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Gabriel Suarez
10-07-2003, 02:16 PM
LANYARDS ON YOUR FLASHLIGHTS?

The student on the line assured me he knew what he was
doing, and that the long black nylon lanyard on his high dollar "illumination tool" was essential. Then, as he resumed firing, his pistol produced a faliure to fire. His malfunction clearing procedure
was instantaneous with minimal lag time. Only problem was that he tap-racked his head with the 9P flashlight flailing at the end of the pendulous lanyard.

I avoided lanyards on all but my "teaching" lights for many years. Then I stumbled upon a very interesting alternative. I had just returned from a contract teaching assignment and had a pull ring from a flash bang in my jacket pocket. I had tossed this onto my desk and began reading some reasearch material that our secretary collected for me on improvised weapons. One of the weapons described was something called a "koppo". This is a sort of Yawara stick often utilized in old Japanese combative studies. The text I was reading, the flash bang ring on my desk, and the Surefire 6P light next to it formed together in my mind.

The flash bang ring was removed from the actual "pin" and attached to the lanyard ring on the Surefire 6P. I noticed immediately that it was a very secure arrangement. The flashlight, being held much closer to the hand, does not flop around like the southbound half of a northbound nunchaku. To "clear" the light out of the way for proactive or reactive weapon manipulations, door opening, or whatever, you simply flipped it onto the back of your hand.

Bringing the light back into the "illumination position" was just as quick. This arrangement does everything the lanyards do without any of the liabilities associated with them. It also makes for a much "cleaner" carry since you don't have a long loop of para-cord flopping around whenever the light is carried. To the arrangement, I added a red lensed microlight (for those times when you want to be really sneaky) providing a different type and level of illumination. This last item is not that important, but it does show the flexibility of this system.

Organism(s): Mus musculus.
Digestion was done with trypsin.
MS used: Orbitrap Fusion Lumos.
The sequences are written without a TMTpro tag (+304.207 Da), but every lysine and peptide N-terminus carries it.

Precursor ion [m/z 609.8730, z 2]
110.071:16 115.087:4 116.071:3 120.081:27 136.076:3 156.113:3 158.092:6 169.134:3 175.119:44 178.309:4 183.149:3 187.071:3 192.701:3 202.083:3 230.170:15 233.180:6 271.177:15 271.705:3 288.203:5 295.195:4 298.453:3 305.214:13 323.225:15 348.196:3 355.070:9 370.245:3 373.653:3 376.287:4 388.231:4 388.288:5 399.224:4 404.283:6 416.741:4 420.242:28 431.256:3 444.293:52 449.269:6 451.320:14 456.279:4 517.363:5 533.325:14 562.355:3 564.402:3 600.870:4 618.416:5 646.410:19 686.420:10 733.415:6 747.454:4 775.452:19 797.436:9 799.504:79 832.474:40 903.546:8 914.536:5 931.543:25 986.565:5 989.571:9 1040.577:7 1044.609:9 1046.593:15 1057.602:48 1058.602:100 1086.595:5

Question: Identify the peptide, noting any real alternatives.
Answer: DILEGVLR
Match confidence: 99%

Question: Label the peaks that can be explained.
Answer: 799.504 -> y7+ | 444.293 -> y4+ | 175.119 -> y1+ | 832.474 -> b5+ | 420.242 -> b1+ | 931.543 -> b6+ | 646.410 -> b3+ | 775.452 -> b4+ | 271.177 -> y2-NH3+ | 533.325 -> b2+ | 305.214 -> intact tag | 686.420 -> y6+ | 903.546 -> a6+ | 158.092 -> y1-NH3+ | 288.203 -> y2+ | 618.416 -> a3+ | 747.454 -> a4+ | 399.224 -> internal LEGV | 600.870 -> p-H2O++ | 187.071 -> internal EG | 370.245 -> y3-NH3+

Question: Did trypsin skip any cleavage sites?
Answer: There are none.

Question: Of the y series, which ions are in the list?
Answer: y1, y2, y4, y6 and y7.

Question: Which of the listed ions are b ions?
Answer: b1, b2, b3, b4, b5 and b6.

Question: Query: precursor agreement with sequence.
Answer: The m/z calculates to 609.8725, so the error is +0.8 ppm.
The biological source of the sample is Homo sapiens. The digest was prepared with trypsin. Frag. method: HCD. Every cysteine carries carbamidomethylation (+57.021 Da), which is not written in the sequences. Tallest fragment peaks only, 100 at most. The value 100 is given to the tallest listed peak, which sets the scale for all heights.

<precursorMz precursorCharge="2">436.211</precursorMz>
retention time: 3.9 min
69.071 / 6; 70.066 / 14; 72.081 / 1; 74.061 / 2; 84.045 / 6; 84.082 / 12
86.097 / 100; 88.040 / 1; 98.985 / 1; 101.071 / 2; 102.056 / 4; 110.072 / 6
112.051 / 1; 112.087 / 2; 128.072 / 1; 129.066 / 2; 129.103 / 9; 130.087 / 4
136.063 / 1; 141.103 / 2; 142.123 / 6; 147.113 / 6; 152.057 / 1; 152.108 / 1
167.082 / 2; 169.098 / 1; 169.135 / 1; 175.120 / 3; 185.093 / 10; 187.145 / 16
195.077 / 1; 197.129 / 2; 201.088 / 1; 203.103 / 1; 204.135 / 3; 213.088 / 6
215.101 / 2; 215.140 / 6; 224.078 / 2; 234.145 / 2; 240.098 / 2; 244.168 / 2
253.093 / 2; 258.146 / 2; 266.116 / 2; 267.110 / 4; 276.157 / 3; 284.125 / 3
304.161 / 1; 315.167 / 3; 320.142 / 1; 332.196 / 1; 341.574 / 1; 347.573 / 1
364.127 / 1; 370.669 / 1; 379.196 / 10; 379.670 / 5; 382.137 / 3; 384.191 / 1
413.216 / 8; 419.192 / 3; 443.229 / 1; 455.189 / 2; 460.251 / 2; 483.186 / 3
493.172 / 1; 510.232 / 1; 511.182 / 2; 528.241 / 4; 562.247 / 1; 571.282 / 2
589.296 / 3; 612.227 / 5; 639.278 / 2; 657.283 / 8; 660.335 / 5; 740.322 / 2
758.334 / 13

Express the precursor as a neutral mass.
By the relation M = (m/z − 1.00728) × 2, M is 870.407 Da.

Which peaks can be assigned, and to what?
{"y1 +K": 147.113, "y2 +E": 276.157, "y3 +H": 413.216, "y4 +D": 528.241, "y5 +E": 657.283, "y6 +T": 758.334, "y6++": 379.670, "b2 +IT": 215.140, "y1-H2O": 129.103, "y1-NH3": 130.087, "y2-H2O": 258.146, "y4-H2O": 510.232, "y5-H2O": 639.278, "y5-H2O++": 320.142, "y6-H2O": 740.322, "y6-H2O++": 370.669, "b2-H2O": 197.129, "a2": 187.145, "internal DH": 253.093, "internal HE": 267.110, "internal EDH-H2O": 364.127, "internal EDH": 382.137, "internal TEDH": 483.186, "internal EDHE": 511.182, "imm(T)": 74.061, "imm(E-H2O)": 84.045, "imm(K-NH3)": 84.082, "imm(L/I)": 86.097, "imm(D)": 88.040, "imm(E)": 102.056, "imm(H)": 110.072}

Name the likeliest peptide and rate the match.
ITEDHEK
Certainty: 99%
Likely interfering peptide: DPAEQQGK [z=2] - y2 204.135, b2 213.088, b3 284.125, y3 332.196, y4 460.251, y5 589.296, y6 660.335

The lanyard ring attachment can be gotten from Surefire. I think its called a Z12. For those who don't work with these devices, Grenade/Flashbang Pull Rings can be found at gunshows and military surplus stores .Give this set-up a try, I think you'll like it.

Bill Stringer
10-13-2003, 03:40 PM
LANYARDS ON YOUR FLASHLIGHTS?

The student on the line assured me he knew what he was
doing, and that the long black nylon lanyard on his high dollar "illumination tool" was essential. Then, as he resumed firing, his pistol produced a faliure to fire. His malfunction clearing procedure
was instantaneous with minimal lag time. Only problem was that he tap-racked his head with the 9P flashlight flailing at the end of the pendulous lanyard.

I avoided lanyards on all but my "teaching" lights for many years. Then I stumbled upon a very interesting alternative. I had just returned from a contract teaching assignment and had a pull ring from a flash bang in my jacket pocket. I had tossed this onto my desk and began reading some reasearch material that our secretary collected for me on improvised weapons. One of the weapons described was something called a "koppo". This is a sort of Yawara stick often utilized in old Japanese combative studies. The text I was reading, the flash bang ring on my desk, and the Surefire 6P light next to it formed together in my mind.

The flash bang ring was removed from the actual "pin" and attached to the lanyard ring on the Surefire 6P. I noticed immediately that it was a very secure arrangement. The flashlight, being held much closer to the hand, does not flop around like the southbound half of a northbound nunchaku. To "clear" the light out of the way for proactive or reactive weapon manipulations, door opening, or whatever, you simply flipped it onto the back of your hand.

Bringing the light back into the "illumination position" was just as quick. This arrangement does everything the lanyards do without any of the liabilities associated with them. It also makes for a much "cleaner" carry since you don't have a long loop of para-cord flopping around whenever the light is carried. To the arrangement, I added a red lensed microlight (for those times when you want to be really sneaky) providing a different type and level of illumination. This last item is not that important, but it does show the flexibility of this system.
The lanyard ring attachment can be gotten from Surefire. I think its called a Z12. For those who don't work with these devices, Grenade/Flashbang Pull Rings can be found at gunshows and military surplus stores .Give this set-up a try, I think you'll like it.


Gabe,

What's the trick to viewing the pictures?

Bill

MTS
10-13-2003, 05:57 PM
Bill Stringer,

I had a problem viewing the pictures for a while. You might send an email to the administrator and let him take a look.

Yours,

Mark

Tactical Grappler
10-14-2003, 12:58 PM
I went to this form of lanyard on my duty light after seeing it on Suarez International and it works very well.